The objective of the present study was to assess the extent to which the slips along the waterfront of Toronto Harbour were frequented by Largemouth Bass and Northern Pike as well as other local fishes (i.e. Common Carp (Cyprinus carpio; a common non-native species), Walleye (Sander vitreus), Brown Bullhead (Ameiurus nebulosus), White Sucker (Catostomus commersonii) and Yellow Perch (Perca flavescens)) tagged with acoustic transmitters. To accomplish this, two-dimensional acoustic telemetry arrays were used to assess occupancy within the slips and determine the mean time per slip visit by each individual. Also, when possible, aggregated 95% percentage volume contours (PVC) were developed to determine where in each slip fish presence was clustered. Because the majority of our target species are typically associated with more structurally complex habitats (e.g. Largemouth Bass [Ahrenstorff et al., 2009] and Northern Pike [Cook and Bergersen, 1988]), we anticipated that more species and individuals would be detected in the western slips, which have received some level of rehabilitation, relative to the eastern slips.

Materials and methods

Field site/receiver arrays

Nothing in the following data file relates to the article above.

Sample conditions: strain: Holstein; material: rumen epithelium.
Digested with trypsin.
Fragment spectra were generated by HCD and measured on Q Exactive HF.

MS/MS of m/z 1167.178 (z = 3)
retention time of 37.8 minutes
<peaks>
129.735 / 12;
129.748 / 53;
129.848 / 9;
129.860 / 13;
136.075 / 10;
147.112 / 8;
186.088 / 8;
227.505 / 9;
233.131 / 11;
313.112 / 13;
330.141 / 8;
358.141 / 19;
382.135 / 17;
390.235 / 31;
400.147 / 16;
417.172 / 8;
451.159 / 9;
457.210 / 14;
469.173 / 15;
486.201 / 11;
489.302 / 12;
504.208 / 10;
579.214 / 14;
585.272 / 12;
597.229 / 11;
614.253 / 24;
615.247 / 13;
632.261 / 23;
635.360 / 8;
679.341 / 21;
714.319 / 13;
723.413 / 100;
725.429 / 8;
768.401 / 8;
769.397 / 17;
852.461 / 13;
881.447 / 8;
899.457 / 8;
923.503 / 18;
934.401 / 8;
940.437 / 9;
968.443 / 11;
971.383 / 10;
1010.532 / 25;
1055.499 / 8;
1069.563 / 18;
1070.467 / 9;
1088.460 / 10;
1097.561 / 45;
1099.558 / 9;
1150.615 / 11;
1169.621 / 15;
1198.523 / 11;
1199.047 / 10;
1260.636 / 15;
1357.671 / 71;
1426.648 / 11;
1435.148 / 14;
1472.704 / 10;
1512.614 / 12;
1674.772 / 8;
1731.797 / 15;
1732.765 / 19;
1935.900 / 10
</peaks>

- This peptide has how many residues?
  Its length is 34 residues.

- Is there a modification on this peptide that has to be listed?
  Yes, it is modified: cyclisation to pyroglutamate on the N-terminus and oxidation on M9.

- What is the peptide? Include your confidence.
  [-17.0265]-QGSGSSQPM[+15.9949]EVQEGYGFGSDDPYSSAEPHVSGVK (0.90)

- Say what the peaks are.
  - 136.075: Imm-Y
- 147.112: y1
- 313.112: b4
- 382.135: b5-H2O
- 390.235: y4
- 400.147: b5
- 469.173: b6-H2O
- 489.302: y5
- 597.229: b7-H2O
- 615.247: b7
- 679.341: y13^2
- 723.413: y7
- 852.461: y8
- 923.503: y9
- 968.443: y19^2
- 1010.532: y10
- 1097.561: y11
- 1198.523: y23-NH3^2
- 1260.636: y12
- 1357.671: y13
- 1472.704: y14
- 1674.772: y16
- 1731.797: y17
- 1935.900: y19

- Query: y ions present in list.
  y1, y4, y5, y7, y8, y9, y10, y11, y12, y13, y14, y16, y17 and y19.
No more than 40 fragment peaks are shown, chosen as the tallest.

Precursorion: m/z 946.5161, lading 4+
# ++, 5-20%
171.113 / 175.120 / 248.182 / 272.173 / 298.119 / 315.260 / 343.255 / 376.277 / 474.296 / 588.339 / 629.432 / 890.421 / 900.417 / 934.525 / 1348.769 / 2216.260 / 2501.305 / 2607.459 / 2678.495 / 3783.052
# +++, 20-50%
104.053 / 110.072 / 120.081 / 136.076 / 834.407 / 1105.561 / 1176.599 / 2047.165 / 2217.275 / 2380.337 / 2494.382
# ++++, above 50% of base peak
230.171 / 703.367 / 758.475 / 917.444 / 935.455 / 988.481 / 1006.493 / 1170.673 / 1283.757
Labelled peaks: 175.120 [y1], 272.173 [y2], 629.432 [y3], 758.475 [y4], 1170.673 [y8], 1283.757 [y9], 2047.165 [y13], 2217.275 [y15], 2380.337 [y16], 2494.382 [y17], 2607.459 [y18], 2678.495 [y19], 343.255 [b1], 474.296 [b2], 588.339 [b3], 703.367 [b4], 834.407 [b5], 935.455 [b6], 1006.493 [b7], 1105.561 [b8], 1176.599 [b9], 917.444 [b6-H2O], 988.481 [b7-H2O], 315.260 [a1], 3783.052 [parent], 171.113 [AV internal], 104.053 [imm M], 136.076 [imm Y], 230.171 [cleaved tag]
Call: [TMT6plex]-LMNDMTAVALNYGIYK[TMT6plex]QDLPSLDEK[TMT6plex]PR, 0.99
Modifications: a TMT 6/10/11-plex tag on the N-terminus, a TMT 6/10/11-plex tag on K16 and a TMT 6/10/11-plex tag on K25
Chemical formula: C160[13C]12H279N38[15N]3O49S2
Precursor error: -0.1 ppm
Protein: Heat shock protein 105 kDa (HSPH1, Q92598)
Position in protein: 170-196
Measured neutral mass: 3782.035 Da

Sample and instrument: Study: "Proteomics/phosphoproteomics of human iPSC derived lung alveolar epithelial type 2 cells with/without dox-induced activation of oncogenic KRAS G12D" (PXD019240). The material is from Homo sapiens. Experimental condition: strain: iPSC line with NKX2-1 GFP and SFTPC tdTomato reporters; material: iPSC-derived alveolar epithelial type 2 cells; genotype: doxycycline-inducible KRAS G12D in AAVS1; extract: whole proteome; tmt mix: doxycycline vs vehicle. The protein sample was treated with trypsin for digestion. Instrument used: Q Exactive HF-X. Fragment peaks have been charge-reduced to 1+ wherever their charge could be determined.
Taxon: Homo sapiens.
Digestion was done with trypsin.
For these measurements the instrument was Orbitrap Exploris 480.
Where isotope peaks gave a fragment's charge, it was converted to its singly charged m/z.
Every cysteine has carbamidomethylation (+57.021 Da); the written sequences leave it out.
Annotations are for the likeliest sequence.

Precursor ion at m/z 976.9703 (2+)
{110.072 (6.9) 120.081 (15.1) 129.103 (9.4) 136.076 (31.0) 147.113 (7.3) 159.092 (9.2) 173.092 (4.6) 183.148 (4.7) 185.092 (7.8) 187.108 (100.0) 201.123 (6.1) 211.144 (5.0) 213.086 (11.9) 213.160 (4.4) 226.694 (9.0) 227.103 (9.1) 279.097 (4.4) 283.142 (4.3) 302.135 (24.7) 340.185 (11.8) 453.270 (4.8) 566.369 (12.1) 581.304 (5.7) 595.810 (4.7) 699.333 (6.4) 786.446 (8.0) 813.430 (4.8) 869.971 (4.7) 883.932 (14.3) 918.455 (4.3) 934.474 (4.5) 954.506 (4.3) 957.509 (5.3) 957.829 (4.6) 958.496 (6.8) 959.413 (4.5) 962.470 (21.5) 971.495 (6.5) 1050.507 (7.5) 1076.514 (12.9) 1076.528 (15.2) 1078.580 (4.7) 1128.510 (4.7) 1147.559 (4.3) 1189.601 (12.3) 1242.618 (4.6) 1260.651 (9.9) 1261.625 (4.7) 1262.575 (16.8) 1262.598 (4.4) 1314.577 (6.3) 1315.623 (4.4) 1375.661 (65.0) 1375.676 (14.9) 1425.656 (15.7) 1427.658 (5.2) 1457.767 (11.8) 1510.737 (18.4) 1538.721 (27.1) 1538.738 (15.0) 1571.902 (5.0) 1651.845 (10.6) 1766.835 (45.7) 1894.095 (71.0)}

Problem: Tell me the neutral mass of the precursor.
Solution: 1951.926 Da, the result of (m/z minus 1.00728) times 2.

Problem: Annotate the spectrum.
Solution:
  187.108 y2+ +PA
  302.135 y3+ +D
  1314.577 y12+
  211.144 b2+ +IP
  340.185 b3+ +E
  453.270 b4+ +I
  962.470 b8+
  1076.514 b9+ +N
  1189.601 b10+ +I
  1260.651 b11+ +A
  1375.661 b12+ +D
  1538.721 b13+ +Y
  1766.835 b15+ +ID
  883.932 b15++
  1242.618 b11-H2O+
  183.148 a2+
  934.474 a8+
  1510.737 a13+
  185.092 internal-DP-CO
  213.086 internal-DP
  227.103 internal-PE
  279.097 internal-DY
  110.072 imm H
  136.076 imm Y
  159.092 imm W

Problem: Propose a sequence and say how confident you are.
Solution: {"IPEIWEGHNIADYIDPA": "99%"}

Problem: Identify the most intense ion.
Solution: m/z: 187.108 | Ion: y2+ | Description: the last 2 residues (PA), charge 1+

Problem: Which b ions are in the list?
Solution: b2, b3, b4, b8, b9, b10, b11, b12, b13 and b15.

Differences among the four boat slips (Spadina, Peter, Jarvis and Parliament) selected for this study include size (surface area and depth), proximity to other aquatic features and aquatic habitat heterogeneity (Table 1; Figure 1). In general though, these slips tend to be deeper and cooler than other parts of the harbour (i.e. Toronto Islands and Tommy Thompson Park; Figure 1; Hlevca et al., 2015). In 2008, habitat heterogeneity in Spadina was increased by supplementing 640 m2 of substrate through the addition of logs, boulders, and granular substrate along the northern side of the slip. Similarly, in 2006, gravel, cobble, and boulders were added to the northern section of Peter (Figure 1). In addition to within-slip rehabilitation, Spadina is situated next to the Spadina Quay Wetlands (2,800 m2), a wetland created in 1998 that is accessible to fish in high-water years (Figure 1). Similarly, Peter Slip is connected to a shallow back-basin that contains abundant submerged aquatic vegetation (SAV; Figure 1). The two remaining slips, Jarvis and Parliament, have no adjacent or connected habitat features, but are closer to the outflow of the Don River, which drains a large watershed (∼360 km2) and heavily influences water chemistry and clarity within the eastern portion of the central waterfront. Hydroacoustic surveys completed in the summer of 2016 documented greater overall cover of SAV in Peter and Spadina slips and generally shallower depths in Spadina and, to a lesser extent, Peter (S. Doka unpub. data; Table 1; Figure 1). Where present, the dominant SAV species’ were Elodea canadensis and Ceratophyllum demersum. Finally, all four slips have some type of either permanent (e.g. wooden decks or docks) or intermittent (e.g. boats) surface cover that shades a portion of the slip. In general, habitat conditions in the two slips located in the western part of the Inner Harbour (Spadina and Peter) are similar to one another as are conditions in the two slips located more to the east (Jarvis and Parliament), which are more influenced by the Don River.